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Project Page [BibTex]

Project Page [BibTex]


Fast and Resource-Efficient Control of Wireless Cyber-Physical Systems
Fast and Resource-Efficient Control of Wireless Cyber-Physical Systems

Baumann, D.

KTH Royal Institute of Technology, Stockholm, Febuary 2019 (phdthesis)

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PDF [BibTex]

PDF [BibTex]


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Learning Transferable Representations

Rojas-Carulla, M.

University of Cambridge, UK, 2019 (phdthesis)

ei

[BibTex]

[BibTex]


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Sample-efficient deep reinforcement learning for continuous control

Gu, S.

University of Cambridge, UK, 2019 (phdthesis)

ei

[BibTex]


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Spatial Filtering based on Riemannian Manifold for Brain-Computer Interfacing

Xu, J.

Technical University of Munich, Germany, 2019 (mastersthesis)

ei

[BibTex]

[BibTex]


Toward Expert-Sourcing of a Haptic Device Repository
Toward Expert-Sourcing of a Haptic Device Repository

Seifi, H., Ip, J., Agrawal, A., Kuchenbecker, K. J., MacLean, K. E.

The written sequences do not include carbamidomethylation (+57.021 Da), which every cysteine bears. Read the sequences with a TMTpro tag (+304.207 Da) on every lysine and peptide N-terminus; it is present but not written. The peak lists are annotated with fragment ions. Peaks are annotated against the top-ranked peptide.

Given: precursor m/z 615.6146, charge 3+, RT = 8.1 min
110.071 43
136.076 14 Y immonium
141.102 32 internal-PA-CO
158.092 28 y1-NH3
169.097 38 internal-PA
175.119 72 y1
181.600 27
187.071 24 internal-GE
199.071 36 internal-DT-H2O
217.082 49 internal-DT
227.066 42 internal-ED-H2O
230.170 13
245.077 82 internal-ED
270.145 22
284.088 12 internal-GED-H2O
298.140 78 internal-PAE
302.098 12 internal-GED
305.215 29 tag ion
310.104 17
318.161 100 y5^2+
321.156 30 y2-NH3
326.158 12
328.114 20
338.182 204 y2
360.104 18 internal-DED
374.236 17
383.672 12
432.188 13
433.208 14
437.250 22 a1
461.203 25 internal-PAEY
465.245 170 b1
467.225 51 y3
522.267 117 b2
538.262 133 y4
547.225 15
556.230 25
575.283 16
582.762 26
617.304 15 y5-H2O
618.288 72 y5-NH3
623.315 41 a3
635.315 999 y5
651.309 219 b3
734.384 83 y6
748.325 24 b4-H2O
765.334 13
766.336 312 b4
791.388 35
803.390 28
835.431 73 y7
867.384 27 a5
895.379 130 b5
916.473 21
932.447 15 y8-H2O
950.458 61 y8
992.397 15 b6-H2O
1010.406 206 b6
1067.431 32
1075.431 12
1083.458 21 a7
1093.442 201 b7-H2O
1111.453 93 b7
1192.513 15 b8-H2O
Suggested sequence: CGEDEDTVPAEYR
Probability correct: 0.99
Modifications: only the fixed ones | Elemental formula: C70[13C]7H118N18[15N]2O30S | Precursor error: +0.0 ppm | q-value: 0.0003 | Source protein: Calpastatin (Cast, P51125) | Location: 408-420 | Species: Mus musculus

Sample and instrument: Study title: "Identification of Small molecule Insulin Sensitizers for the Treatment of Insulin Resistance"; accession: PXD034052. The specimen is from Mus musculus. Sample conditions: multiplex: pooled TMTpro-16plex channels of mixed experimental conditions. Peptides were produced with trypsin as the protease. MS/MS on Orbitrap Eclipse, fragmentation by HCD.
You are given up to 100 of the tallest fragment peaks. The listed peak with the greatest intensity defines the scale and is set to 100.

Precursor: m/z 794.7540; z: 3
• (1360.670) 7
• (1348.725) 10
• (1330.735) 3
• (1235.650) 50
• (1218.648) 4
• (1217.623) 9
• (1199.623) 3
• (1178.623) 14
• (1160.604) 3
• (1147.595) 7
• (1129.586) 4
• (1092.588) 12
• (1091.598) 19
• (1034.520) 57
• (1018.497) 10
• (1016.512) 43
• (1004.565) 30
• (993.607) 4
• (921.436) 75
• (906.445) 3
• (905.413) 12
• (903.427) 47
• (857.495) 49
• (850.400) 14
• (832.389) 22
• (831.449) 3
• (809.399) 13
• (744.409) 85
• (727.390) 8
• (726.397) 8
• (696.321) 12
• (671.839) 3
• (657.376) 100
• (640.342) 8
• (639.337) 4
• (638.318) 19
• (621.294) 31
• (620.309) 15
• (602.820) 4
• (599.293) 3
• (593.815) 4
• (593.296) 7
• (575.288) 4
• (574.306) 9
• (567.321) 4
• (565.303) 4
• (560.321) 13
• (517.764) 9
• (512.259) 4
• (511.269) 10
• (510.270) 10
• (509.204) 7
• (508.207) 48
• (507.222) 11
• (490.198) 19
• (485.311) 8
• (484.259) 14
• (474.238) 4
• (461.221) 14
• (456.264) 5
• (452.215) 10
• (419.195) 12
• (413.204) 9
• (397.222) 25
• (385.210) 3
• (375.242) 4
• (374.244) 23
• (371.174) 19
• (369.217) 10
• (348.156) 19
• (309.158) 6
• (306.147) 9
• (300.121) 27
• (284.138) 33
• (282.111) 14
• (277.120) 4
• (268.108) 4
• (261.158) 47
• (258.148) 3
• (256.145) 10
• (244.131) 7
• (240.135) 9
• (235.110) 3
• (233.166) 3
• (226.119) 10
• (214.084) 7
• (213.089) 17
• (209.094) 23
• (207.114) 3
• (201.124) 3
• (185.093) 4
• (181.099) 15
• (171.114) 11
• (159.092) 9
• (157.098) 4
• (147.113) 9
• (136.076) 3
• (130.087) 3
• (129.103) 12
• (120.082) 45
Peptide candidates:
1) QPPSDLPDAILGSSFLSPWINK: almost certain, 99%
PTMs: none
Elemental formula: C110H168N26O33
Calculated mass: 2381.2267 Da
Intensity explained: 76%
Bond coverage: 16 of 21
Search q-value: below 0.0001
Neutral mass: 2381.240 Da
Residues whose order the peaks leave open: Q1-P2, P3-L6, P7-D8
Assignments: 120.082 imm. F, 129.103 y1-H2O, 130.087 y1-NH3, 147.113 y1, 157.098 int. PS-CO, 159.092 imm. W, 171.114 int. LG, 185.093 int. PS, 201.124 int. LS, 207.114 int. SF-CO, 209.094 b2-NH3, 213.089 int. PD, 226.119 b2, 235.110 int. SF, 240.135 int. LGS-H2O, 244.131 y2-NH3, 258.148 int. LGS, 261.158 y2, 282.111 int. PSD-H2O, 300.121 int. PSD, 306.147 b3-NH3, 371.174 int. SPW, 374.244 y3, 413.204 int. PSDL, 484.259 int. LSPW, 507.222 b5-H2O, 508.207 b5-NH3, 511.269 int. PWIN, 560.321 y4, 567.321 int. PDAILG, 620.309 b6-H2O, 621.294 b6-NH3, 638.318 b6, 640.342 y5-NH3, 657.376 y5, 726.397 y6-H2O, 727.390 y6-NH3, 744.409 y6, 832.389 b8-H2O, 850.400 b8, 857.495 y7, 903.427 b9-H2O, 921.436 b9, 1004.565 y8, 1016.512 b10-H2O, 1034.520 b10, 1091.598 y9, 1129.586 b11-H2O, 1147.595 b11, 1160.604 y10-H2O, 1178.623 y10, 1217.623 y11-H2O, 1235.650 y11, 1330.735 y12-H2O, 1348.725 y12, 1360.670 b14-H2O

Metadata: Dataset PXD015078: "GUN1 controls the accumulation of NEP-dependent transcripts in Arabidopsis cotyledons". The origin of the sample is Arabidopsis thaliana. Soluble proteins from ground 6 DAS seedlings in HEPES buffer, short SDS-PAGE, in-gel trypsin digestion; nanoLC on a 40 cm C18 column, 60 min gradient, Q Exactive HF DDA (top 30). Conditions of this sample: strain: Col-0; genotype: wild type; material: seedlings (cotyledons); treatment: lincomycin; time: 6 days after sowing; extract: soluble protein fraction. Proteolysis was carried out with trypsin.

Glasgow, UK, 2019 (misc)

Abstract
Haptipedia is an online taxonomy, database, and visualization that aims to accelerate ideation of new haptic devices and interactions in human-computer interaction, virtual reality, haptics, and robotics. The current version of Haptipedia (105 devices) was created through iterative design, data entry, and evaluation by our team of experts. Next, we aim to greatly increase the number of devices and keep Haptipedia updated by soliciting data entry and verification from haptics experts worldwide.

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link (url) [BibTex]

link (url) [BibTex]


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Quantification of tumor heterogeneity using PET/MRI and machine learning

Katiyar, P.

Eberhard Karls Universität Tübingen, Germany, 2019 (phdthesis)

ei

[BibTex]

[BibTex]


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Actively Learning Dynamical Systems with Gaussian Processes

Buisson-Fenet, M.

Mines ParisTech, PSL Research University, 2019 (mastersthesis)

Abstract